We all practiced this guided meditation on Buddha Shakyamuni; visualizing the Buddha and feeling his love and compassion filling us, and then sending that love and compassion to our family and friends, and even to those we might consider enemies. And as I sat there meditating, I realized that my practice really isn’t just about me. I have to practice for the people around me.
I have to practice my siblings. I have five siblings who are all younger than me. I don’t see them much, but I have to practice for them so that when I do see them, I can show them that there’s a better way to approach life. I grew up in a family that held fear and control as its currency. I have to practice to show my siblings that they don’t have to be afraid of Life. That they don’t have to fear people and ideas that they don’t understand. That they can learn to let go of judgment and control and learn to be the best versions of themselves.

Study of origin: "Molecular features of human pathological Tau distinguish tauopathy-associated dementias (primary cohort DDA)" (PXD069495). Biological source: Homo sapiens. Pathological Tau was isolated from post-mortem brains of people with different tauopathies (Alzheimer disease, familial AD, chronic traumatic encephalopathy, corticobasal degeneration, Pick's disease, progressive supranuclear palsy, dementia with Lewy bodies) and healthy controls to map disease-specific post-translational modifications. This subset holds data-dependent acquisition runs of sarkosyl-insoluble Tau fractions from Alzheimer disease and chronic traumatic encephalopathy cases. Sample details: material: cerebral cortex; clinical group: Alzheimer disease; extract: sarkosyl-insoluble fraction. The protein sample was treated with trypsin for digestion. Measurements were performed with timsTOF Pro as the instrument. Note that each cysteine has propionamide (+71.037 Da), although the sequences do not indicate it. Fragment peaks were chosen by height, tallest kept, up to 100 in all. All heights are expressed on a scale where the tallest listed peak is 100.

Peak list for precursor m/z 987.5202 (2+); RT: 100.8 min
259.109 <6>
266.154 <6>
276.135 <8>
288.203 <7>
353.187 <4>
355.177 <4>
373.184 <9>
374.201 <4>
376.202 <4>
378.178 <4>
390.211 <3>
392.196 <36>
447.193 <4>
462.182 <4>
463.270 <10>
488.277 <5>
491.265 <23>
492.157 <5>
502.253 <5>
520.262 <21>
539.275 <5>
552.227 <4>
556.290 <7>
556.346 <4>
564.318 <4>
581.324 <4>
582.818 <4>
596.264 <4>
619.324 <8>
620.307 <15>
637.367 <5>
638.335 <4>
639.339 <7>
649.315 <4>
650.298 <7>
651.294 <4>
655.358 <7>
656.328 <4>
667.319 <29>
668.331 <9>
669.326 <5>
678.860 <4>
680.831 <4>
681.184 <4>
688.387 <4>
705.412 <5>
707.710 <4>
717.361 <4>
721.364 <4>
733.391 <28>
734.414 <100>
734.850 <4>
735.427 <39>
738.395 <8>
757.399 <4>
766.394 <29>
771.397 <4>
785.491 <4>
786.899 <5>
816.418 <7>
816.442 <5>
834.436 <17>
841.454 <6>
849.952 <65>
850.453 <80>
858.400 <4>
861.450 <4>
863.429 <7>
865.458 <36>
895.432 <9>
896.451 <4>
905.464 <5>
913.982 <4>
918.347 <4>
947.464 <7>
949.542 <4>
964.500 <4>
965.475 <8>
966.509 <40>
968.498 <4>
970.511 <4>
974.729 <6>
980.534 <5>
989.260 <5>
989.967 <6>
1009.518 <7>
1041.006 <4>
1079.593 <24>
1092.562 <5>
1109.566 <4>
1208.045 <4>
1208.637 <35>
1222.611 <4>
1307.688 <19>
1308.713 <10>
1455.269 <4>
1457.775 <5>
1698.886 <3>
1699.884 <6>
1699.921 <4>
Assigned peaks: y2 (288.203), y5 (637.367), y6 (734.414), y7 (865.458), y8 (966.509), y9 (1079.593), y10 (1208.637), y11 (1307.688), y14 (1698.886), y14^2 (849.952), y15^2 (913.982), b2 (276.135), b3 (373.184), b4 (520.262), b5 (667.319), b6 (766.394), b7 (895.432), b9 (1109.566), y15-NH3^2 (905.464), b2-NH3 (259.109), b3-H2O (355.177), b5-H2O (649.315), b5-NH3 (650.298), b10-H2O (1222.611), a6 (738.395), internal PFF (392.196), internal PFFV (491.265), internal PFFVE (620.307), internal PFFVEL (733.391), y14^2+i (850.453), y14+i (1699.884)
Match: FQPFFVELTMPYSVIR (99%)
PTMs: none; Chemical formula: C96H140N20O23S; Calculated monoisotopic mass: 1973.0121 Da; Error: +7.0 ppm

I have to practice for my friends. For the people I know who may be feeling alone and discouraged right now. I have to learn to practice compassion and understanding for them. That way I can be for them when they need me, and can give them the help that they need.
People see different things when they look at the Buddha. Some see endless love, or compassion, or wisdom. I see all those things, but I also see dignity, and a quiet strength. I realized that I’m practicing to achieve that same quiet strength, so that I can truly help the people around me. Doing so will help me make a difference in my world and the world around me. It’s not just about me anymore.
But it starts with me.